India’s marathon culture came of age thanks to liberalisation. It jump-started the career of many athletes, birthed new marketing strategies—and changed the lives of dozens of girls in a drought-prone village of eastern Maharashtra.
Political violence in West Bengal isn’t a new phenomenon. It isn’t dominated by election cycles. It doesn’t follow the same patterns as elsewhere in India. This is an explainer from those who’ve survived it for half a century.
Shikar: the sport of kings, the symbol of colonial power play, legacy of an unfair age. But for a few years in independent India, it was also a source of income for a poor country—and a calling for the brown hunters, men trying to adjust to a changed world.
In places like Saharanpur and Buldhana, a rare genetic disease has been taking away control of bodies, lives and livelihoods from entire neighbourhoods. Against all odds, a few scientists and doctors are determined to ease the pain.
In the mid-1970s, a remarkable cohort of women found themselves in Bombay. They believed there was more to science than labs and male geniuses. Some of them would pioneer the cause of feminist science studies in India. These are the women who paved the way for themselves.
Many Indians believe Sanskrit is a perfect language for computer programming and AI research. State-led programmes have deepened the impression. Indian scientists working on AI research would like a word.
Karnataka and Naxalism are not often spoken about in the same breath. But for a whole decade, an enigmatic man named Saketh Rajan led the movement in the state. It wasn’t even his sole name, or claim to fame.
Chandigarh, one of the great projects of the new Indian republic, is forever associated with the genius of its Franco-Swiss chief architects. But it was also a fresh beginning for a generation of brilliant young Indians. One of them was the only woman architect in the group, who made the city her own.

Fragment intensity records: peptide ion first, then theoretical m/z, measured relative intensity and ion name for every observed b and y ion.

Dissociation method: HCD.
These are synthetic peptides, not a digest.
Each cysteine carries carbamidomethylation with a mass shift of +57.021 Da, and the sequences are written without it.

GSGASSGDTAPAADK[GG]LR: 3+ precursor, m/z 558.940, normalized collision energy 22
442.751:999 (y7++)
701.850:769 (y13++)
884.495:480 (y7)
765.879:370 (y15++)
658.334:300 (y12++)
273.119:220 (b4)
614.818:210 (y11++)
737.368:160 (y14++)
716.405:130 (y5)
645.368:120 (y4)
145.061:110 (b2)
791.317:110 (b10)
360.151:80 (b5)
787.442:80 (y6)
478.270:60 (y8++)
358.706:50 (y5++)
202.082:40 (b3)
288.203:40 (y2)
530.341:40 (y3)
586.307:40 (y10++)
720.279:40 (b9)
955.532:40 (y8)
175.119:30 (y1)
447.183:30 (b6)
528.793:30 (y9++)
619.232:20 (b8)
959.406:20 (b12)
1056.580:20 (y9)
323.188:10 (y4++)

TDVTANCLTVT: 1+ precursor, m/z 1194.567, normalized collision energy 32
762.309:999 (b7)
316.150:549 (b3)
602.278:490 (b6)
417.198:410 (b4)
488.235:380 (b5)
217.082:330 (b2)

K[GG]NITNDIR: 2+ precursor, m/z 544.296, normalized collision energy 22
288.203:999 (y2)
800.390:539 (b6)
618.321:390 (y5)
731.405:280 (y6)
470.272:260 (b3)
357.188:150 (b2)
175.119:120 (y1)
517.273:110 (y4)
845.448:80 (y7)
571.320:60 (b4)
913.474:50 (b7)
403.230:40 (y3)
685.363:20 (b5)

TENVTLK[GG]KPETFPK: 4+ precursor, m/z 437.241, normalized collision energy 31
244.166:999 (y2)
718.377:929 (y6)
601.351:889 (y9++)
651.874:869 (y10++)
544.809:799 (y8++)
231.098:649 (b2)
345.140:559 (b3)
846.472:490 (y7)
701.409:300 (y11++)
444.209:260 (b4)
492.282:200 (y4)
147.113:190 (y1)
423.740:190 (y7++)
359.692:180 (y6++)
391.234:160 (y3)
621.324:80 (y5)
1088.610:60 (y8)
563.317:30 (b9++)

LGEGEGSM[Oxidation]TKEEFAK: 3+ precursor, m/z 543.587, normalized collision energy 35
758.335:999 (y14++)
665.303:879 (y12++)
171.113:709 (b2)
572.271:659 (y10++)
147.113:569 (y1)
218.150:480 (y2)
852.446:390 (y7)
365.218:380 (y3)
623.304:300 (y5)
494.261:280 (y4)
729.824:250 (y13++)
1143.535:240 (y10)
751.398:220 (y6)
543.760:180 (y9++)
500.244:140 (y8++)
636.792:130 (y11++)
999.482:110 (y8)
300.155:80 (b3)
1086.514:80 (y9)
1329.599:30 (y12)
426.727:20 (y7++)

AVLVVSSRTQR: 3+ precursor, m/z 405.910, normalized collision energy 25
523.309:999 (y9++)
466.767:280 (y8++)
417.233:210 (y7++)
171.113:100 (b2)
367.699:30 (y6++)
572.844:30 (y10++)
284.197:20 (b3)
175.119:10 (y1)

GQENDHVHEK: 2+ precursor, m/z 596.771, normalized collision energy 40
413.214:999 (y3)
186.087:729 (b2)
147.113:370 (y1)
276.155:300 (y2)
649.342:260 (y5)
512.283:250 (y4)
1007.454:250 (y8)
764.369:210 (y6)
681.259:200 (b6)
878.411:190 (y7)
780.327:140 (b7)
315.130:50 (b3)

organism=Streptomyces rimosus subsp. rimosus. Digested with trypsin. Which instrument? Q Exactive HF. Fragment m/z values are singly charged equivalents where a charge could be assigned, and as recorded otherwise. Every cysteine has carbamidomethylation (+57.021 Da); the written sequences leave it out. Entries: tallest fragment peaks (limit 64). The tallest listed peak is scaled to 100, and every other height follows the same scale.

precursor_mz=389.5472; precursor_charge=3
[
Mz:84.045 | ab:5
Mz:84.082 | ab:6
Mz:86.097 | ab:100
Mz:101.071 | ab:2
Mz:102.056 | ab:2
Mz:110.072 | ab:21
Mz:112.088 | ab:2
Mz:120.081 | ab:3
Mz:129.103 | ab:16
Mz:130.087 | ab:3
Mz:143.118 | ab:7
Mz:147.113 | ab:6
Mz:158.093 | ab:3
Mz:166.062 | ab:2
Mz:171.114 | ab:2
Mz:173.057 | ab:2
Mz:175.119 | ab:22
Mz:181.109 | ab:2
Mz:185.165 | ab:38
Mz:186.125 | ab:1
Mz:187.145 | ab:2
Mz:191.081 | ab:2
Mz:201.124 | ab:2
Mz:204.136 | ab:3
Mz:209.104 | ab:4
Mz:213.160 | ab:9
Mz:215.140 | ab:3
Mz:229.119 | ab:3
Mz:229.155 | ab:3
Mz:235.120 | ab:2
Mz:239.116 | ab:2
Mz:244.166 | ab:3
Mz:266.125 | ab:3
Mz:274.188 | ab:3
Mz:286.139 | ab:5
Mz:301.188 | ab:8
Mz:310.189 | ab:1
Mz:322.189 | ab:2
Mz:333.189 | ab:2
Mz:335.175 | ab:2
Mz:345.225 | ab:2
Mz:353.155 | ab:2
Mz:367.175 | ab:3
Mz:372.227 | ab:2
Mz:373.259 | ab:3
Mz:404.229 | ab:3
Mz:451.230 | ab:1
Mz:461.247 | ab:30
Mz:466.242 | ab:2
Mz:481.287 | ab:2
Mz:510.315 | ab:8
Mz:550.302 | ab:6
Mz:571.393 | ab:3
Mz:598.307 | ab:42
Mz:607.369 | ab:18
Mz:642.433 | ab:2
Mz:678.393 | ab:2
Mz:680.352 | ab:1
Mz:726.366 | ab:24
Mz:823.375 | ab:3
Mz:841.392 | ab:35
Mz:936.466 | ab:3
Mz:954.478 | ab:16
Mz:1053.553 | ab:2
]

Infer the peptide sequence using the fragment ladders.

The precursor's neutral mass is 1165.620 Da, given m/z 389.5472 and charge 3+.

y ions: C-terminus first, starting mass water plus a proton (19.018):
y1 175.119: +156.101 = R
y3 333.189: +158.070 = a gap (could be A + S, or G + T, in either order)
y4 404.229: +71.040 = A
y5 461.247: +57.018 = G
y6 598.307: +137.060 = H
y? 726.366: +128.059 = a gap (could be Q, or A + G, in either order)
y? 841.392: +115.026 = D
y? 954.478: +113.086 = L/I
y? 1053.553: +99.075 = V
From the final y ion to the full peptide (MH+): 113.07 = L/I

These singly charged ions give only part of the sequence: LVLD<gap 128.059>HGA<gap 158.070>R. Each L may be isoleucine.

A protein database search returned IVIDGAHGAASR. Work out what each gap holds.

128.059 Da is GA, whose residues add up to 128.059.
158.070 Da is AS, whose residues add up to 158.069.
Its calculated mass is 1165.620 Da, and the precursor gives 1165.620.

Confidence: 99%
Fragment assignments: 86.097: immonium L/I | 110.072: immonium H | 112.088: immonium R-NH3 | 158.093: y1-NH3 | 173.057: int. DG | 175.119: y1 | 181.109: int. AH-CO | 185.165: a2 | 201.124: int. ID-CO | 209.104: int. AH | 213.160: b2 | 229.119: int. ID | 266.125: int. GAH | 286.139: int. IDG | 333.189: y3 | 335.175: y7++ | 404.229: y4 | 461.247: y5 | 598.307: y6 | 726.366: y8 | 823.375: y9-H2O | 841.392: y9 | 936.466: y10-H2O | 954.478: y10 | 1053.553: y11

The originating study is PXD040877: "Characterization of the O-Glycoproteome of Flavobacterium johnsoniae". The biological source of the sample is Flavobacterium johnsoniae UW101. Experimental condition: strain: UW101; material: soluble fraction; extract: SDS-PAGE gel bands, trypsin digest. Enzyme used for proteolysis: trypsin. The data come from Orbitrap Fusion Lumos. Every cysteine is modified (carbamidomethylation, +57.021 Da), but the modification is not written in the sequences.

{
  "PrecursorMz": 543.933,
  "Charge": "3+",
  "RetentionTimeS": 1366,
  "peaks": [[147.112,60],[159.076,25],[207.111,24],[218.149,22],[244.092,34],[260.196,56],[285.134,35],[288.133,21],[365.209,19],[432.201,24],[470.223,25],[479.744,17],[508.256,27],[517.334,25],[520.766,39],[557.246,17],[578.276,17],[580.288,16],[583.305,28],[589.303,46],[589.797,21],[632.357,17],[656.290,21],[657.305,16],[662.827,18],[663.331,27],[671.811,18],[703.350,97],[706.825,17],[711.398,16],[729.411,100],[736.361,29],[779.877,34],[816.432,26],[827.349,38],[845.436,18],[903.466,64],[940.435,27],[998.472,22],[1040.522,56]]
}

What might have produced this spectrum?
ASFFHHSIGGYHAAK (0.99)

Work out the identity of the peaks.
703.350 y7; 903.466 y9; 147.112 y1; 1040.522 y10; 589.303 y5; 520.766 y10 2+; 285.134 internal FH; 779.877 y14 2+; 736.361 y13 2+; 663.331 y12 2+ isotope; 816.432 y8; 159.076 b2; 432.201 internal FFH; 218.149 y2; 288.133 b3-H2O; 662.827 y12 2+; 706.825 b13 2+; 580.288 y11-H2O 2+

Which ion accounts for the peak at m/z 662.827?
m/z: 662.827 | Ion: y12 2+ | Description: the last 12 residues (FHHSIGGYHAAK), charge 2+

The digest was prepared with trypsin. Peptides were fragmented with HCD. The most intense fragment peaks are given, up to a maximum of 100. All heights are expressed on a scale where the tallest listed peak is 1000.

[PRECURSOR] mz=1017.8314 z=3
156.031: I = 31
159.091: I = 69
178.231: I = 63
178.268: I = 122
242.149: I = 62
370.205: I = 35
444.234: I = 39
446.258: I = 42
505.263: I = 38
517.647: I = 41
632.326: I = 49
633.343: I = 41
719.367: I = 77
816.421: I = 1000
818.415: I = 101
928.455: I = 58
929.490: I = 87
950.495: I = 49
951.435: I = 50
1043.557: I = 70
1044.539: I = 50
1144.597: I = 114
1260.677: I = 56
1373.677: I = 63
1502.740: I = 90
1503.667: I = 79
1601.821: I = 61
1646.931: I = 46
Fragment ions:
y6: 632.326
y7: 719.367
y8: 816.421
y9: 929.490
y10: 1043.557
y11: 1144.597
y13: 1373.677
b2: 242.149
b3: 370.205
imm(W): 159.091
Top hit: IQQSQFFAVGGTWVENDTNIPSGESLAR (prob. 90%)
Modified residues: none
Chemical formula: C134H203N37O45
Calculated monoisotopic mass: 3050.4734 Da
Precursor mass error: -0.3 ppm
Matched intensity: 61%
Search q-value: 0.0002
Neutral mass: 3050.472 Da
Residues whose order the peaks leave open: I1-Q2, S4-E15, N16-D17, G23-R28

An unusual sight pops up along the highways veining southern Jharkhand: paired statues of horses. Soon after moving to the Seraikela region, the author set out to find their origin story. It turns out there are more than one.
Even as the mass nationalist movement was gaining steam and popularising its ideas in print, one family’s own smaller newspapers insisted on a different kind of freedom—from the shackles of caste, illiteracy and poverty. Meet the Bhalekar-Patils of Tarawadi.
Artificial intelligence may be making some jobs obsolete but it has given a new lease of life to one group of people who play an unglamorous but critical role in the machine learning pipeline: first generation women workers in Indian towns and villages.
In western Rajasthan, Dalits may be murdered for the endearments they call their children, for twirling their moustaches—or for their social media. This is the story of one young man’s death and how it is foregrounded by a legacy of caste crime.
A generation of Europeans is now returning to Sri Lanka, a country from which they were adopted as children, to search for their birth mothers. What they learn about their families, and themselves, has deep consequences.
1971 changed the course of subcontinental history in more ways than one. Far from the field of battle in Bangladesh, hijackers diverted a plane from Srinagar to Lahore, shaking up Pakistan’s Kashmiri community, and changing one family forever.
Residential schools for indigenous people have a long and dark history around the world. In Odisha, children are recognising how these schools, newly funded by mining companies, are changing their lives—and that of their communities.
The efforts of Argentinian grandmothers transformed forensic science and how it identifies the dead. In India, however, the official approach is still catching up. At no time is this more evident than during natural disasters.
In the middle of the twentieth century, country after country threw off the colonial yoke in East Africa. An Indian lawyer represented the men who would become the dissidents and presidents of the future. It was a ringside seat—until they reached his doorstep.
In 1996, a Kashmiri carpet trader was picked up in Kathmandu and accused of orchestrating two bombings in north India. It took hundreds of witnesses, four different courts, and 23 years of incarceration, before he was free again.